Figure 1. Classification of acute intracranial occlusion based on EVT. ASIAN KR, acute stroke due to intracranial atherosclerotic occlusion and neurointervention-korean retrospective; VBA, vertebrobasilar artery; ICA, internal carotid artery; ICAS, intracranial atherosclerotic stenosis.
Differences in Imaging Factors
Initial infarct burden as measured using the ASPECTS did not differ among the groups (p = 0.253) (Table 1). In terms of occlusion type, a TTO was more frequently observed in the ICAS group than in the other groups (8.1 vs. 37.5 vs. 0 vs. 16.7% p < 0.001). In the analysis of HAS distribution along the four segments of M1, HAS was most frequent in ICAS on the proximal first (38.4, 62.3, 25.0, and 26.3% p = 0.001) and the second segments (50.5, 69.6, 37.5, and 52.6% p = 0.024), while it was similarly frequent on the third segment among groups (75.3, 65.2, 75.0, and 68.4% p = 0.424), and it was less frequent in the ICAS group on the distal fourth segment (79.3, 62.3, 81.3, and 78.9% p = 0.038). The distribution of embolic, tandem, and recanalization failure groups did not differ (Figure 2). There were no differences in terms of total burden for the four points along the M1 segments (2 [2–3] vs. 2 [2–4] vs. 2 [2–2.75] vs. 2 [2–3] p = 0.404) or mean Hounsfield units of the HAS (60.7 ± 9.0 vs. 59.5 ± 8.7 vs. 60.2 ± 5.9 vs. 58.8 ± 6.7 p = 0.668), suggesting that there was no difference in thrombus characteristics.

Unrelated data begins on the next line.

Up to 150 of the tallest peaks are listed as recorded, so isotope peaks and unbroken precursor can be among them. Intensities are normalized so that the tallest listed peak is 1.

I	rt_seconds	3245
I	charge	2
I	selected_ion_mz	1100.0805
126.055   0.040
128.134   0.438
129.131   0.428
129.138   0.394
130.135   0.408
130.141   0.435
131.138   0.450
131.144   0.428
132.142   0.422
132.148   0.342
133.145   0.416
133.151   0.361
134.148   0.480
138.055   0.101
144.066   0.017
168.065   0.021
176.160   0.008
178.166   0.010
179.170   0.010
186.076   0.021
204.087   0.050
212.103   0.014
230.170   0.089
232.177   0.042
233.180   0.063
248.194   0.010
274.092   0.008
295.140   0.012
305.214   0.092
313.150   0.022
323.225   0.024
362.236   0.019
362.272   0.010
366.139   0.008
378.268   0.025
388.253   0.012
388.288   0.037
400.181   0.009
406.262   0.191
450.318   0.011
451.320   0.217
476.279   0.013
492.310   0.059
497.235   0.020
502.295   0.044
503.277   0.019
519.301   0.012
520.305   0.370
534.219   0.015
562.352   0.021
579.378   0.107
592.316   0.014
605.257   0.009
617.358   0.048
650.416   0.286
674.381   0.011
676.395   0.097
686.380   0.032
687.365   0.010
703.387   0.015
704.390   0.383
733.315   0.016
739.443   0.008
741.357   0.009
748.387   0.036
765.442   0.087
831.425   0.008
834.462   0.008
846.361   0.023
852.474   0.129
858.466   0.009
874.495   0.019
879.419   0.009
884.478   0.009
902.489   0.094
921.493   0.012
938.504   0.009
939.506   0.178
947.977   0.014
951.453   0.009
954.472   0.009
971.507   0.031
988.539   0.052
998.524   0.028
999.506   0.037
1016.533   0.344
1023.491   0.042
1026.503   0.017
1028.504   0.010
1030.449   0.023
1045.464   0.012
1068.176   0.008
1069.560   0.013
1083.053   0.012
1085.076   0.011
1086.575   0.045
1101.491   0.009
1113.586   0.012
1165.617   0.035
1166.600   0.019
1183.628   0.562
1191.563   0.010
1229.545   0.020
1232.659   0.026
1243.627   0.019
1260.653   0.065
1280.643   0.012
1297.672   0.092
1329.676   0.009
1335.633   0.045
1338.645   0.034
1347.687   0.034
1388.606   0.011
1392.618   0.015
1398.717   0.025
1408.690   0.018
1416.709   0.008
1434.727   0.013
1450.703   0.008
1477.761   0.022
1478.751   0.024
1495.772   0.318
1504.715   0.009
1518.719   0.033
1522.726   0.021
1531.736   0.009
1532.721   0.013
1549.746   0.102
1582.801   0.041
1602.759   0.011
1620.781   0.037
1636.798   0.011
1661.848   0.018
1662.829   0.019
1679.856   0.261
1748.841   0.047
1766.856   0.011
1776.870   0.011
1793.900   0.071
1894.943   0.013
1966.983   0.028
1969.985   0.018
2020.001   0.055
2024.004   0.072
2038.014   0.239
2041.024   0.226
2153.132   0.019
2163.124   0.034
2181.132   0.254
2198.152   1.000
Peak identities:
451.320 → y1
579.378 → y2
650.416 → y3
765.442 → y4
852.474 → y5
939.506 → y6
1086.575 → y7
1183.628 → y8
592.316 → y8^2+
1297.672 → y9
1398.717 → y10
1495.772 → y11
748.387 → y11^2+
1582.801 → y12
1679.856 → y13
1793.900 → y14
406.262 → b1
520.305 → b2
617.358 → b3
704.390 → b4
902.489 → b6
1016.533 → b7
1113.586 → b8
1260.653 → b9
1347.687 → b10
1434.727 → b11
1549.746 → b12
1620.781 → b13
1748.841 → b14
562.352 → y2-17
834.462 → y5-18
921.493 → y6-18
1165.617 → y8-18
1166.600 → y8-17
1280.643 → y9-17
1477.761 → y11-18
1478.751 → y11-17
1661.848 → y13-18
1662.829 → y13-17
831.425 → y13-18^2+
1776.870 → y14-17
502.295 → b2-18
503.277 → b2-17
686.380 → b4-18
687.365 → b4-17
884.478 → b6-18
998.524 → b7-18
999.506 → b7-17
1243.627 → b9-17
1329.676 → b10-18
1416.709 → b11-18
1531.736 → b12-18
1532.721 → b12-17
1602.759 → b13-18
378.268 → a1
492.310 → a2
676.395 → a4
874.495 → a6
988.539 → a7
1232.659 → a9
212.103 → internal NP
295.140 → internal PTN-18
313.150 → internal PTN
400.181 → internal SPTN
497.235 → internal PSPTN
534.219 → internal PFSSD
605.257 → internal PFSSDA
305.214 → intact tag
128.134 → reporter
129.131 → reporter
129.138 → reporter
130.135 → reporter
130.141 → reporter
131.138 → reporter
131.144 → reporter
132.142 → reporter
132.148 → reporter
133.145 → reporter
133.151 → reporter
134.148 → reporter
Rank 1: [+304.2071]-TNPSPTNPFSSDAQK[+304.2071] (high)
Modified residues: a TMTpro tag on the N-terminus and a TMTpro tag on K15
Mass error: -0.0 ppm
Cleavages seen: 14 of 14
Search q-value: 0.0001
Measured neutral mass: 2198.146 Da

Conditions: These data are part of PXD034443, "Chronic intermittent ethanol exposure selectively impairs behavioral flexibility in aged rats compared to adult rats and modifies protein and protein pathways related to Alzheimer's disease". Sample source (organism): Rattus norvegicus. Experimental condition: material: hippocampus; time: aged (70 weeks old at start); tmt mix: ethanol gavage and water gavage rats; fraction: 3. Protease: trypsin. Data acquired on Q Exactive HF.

Figure 2. Comparison of hyperdense artery signs on the four respective segments of M1 segment between the groups. MCA, middle cerebral artery; ICAS, intracranial atherosclerotic stenosis.
Procedure time was the longest in the recanalization failure group (63 ± 37, 79 ± 40, 72 ± 36, and 110 ± 54 min p < 0.001). The use of a balloon guide catheter (BGC) was significantly less frequent in the failure group (72.0, 72.4, 62.5, and 30.0% p = 0.001). Final reperfusion success (modified Treatment in Cerebral Ischemia grade 2b−3) was less frequent in the failure group (81.3, 77.6, 75.0, and 10.0% p < 0.001), and 3-month good outcome (modified Rankin Scale 0–2) was less frequent in the failure group (60.1, 53.9, 62.5, and 15.0% p = 0.001) (Table 2).
Factors Associated With Recanalization Failure and Presumed Pathomechanism
In the multivariable analysis of factors associated with recanalization failure, factors associated with occlusion etiology such as atrial fibrillation, proximal M1 involvement, or TTO patterns did not predict recanalization failure. Instead, significant factors were NIHSS [odds ratio (OR): 1.11, 95% confidence interval (CI): (1.01–1.22), p = 0.027], ESR [OR: 1.03, 95% CI: (1.01–1.05), p = 0.006], and non-use of BGC [OR: 3.41, 95% CI: (1.14–10.17), p = 0.028], suggesting the influence of systemic inflammation and procedural factors (Table 3). Upon careful review of each recanalization failure case, 16/20 (80.0%) were presumed to be embolic in origin, while 4/20 (20.0%) were presumed to be ICAS-related occlusions (Table 4). In cases of follow-up angiography, delayed recanalization was rare.